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110 min.
Release Date
One Life poster

In an unfortunate oversimplification, the press usually calls Nicholas Winton the “British Schindler.” A London stockbroker with German-Jewish heritage, Winton was made famous in the late 1980s after a story broke about how he helped save 669 children from the Nazis in Czechoslovakia, most of them Jewish, through the Kindertransport project. Along with several others, including his mother, Winton raised money, fought through government bureaucracy to acquire visas, and arranged foster families for the displaced children. But unlike Oskar Schindler, Winton wasn’t working with the Nazis as a war profiteer at the time, nor was he as complex a subject for a narrative treatment. Regardless, his story, as told in One Life, is deeply moving and heartrending. Screenwriters Nick Drake and Lucinda Coxon adapt the 2014 book about Winton, If It’s Not Impossible… The Life of Sir Nicholas Winton, written by his daughter Barbara, into a conventional but inspiring film, capably directed by James Hawes. While the subject matter may be familiar in some respects, the topic of displaced children, separated from their families, facing either death or a narrow survival, never loses its potency. 

Anthony Hopkins stars as Winton in scenes set in 1987, which find him in retirement, his wife Grete (Lena Olin) insisting that he clean up his cluttered office. Amid boxes of old paperwork is a briefcase containing a scrapbook with photographs, letters, newspaper clippings, and documents that detail the history of his effort to save as many Czechoslovakian children as he could from the Nazis. Johnny Flynn plays the younger version of Winton in flashbacks to 1938, when it was England, France, and Italy’s policy to give Adolf Hitler the Sudetenland, the Czech province that shared a border with Germany, in hopes of avoiding an all-out war. Thousands fled the area, headed toward Prague, where Winton and his compatriots travel to provide humanitarian aid. Alongside three others (Romola Garai, Alex Sharp, Juliana Moska), Winton sees the displaced families starving and freezing in refugee camps first hand. Winton feels he must act, so he calls home to his mother (Helena Bonham Carter) to finagle the British government and media into action, while his team organizes from the Prague end.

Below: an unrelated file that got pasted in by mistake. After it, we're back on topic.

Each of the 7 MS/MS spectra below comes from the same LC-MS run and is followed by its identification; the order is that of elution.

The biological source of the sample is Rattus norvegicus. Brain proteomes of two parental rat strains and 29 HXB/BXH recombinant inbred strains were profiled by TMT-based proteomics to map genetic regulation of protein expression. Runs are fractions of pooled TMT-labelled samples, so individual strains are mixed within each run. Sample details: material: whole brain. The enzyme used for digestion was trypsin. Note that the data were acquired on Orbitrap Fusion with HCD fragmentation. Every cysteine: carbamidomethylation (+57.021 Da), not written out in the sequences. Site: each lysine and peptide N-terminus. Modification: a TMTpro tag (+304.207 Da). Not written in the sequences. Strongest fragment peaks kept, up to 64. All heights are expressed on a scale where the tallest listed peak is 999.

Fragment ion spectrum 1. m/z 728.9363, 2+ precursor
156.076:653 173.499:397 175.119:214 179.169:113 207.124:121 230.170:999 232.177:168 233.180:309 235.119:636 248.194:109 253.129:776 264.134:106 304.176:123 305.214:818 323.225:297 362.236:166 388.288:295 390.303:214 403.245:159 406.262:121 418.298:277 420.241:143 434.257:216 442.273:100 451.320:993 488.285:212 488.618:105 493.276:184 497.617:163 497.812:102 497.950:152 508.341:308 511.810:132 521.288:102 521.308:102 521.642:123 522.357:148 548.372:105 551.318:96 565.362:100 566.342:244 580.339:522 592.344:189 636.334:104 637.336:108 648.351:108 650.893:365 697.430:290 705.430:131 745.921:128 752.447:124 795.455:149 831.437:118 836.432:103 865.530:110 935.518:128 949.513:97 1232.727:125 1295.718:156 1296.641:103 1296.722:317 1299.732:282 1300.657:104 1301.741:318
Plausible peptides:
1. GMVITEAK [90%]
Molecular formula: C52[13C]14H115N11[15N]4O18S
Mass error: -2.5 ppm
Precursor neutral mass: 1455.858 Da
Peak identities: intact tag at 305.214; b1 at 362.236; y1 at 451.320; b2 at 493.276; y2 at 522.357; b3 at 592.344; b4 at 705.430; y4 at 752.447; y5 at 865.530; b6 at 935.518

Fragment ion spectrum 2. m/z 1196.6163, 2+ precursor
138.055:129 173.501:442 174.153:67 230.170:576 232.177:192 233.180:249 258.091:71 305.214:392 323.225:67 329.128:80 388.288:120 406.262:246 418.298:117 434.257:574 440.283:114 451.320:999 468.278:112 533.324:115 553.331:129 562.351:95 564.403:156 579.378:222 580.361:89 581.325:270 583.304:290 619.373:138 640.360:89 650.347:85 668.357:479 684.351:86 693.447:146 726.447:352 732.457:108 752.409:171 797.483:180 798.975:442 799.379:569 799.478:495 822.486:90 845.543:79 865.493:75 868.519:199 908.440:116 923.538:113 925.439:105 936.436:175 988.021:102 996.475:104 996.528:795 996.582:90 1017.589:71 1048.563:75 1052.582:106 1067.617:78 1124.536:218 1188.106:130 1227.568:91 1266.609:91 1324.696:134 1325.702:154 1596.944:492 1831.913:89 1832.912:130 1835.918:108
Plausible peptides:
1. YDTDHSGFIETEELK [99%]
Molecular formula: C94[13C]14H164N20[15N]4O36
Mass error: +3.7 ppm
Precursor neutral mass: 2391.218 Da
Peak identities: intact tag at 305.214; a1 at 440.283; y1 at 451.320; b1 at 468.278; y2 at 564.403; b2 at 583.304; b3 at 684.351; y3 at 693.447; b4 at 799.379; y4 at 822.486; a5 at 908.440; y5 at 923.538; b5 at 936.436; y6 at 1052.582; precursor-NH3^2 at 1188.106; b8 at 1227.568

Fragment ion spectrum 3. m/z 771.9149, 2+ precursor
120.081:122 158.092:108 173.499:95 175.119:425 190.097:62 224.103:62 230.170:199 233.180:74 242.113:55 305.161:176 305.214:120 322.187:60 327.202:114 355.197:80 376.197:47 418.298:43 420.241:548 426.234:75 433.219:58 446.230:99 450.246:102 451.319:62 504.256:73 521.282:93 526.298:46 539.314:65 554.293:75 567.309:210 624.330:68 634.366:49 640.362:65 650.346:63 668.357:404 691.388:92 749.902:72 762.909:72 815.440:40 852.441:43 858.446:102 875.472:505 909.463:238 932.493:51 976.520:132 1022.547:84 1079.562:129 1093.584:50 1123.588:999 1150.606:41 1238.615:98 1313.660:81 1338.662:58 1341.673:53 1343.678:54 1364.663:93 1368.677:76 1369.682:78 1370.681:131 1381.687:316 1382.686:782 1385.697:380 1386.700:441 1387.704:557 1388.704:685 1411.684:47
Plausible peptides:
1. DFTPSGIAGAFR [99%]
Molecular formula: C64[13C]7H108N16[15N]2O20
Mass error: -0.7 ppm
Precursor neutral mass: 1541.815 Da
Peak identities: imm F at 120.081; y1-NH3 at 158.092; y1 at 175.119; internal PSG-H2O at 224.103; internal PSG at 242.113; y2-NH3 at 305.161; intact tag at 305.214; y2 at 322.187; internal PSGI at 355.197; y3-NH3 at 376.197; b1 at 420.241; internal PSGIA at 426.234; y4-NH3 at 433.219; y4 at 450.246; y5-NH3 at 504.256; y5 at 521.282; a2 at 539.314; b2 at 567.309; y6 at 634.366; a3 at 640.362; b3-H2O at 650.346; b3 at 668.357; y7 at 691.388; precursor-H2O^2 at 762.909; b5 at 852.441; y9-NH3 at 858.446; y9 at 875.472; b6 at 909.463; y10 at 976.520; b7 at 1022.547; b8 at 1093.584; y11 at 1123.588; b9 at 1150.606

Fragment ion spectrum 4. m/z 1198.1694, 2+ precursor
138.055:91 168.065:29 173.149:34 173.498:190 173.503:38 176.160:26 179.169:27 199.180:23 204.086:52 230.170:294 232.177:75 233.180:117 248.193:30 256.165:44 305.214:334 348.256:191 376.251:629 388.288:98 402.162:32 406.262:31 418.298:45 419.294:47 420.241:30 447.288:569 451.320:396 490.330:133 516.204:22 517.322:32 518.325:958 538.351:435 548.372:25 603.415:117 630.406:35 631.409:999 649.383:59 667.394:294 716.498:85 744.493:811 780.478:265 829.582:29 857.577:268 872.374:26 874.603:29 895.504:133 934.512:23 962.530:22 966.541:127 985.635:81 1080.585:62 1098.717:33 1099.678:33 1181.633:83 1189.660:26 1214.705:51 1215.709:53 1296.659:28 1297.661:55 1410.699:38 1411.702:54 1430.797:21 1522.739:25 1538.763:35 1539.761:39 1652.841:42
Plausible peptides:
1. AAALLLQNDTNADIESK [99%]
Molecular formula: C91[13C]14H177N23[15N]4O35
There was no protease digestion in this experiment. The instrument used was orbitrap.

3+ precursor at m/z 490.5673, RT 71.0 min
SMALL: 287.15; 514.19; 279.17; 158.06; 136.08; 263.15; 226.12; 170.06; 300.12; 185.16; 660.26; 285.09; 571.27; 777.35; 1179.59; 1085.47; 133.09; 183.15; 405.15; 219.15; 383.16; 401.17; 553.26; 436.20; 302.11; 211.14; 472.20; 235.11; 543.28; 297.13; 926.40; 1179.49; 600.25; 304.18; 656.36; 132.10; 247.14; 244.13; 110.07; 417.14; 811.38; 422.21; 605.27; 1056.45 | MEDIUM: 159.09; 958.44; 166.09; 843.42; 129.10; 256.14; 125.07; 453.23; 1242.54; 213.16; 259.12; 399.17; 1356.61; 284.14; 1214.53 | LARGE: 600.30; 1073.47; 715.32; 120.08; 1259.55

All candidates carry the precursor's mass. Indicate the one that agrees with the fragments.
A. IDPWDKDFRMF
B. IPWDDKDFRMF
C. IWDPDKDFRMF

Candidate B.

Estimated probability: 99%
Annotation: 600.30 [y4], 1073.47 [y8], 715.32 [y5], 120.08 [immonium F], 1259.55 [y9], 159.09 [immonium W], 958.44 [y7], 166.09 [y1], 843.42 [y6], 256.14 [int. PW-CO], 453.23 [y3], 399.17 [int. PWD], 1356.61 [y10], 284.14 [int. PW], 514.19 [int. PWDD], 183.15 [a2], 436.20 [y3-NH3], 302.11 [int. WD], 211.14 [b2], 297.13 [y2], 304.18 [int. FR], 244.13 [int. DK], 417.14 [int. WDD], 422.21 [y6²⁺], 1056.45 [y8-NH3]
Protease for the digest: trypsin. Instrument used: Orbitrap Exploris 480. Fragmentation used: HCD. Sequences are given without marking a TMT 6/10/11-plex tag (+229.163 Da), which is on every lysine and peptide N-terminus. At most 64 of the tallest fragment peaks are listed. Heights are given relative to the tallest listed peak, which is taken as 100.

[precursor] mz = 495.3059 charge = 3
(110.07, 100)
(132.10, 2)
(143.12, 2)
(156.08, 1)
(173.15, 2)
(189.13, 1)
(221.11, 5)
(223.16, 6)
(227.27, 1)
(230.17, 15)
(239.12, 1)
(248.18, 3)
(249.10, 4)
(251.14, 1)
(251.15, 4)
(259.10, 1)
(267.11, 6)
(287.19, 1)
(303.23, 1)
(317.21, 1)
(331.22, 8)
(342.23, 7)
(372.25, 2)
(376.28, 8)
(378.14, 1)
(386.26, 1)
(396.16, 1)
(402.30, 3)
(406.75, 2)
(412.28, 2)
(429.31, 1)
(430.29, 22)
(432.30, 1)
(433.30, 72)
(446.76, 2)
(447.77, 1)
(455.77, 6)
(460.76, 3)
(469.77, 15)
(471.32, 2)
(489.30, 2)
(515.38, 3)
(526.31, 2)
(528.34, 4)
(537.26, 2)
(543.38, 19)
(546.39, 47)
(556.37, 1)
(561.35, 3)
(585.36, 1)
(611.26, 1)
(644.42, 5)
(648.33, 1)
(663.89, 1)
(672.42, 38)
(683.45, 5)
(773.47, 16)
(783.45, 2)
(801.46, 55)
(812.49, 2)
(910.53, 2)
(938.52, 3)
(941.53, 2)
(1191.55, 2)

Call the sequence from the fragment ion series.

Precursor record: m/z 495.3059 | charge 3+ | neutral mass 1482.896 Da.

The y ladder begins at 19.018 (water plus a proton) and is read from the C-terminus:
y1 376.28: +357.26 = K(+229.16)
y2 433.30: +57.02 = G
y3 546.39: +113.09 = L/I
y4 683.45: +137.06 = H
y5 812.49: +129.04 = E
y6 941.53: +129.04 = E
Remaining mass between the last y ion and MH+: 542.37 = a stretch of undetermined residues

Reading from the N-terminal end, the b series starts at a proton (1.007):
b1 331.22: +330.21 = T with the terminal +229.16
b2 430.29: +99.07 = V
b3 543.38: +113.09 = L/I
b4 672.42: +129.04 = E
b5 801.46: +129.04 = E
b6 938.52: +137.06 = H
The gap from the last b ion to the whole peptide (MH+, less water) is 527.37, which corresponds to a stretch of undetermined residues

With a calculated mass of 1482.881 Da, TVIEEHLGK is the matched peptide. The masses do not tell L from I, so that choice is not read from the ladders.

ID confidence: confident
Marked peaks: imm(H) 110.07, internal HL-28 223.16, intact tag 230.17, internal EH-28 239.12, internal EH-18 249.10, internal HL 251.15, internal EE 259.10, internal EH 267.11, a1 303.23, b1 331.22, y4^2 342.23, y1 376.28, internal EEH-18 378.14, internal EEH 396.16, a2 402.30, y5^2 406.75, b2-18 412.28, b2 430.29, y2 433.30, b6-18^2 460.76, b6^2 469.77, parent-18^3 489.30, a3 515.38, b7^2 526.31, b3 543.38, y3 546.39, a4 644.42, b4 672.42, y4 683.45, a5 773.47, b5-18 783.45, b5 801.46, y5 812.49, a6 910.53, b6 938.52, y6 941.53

The operation begins small, with 20 of the most dire cases sent along as proof of concept. Eventually, Winton and company arrange for nine transfers with increasingly more children, traveling by train across Europe, including Germany, to safety in England. But before the last train can depart, the Nazis put a stop to their efforts. Back in 1987, Winton doesn’t consider himself a savior or seem satisfied with what he accomplished; instead, he’s haunted by the knowledge that 15,000 children in Czechoslovakia alone went into concentration camps—especially the 253 children on the last train from Pague the Nazis stopped. How much more could he and others have done? Photos in his scrapbook of children, many of whom he interacted with and personally photographed, also remain seared in his memory.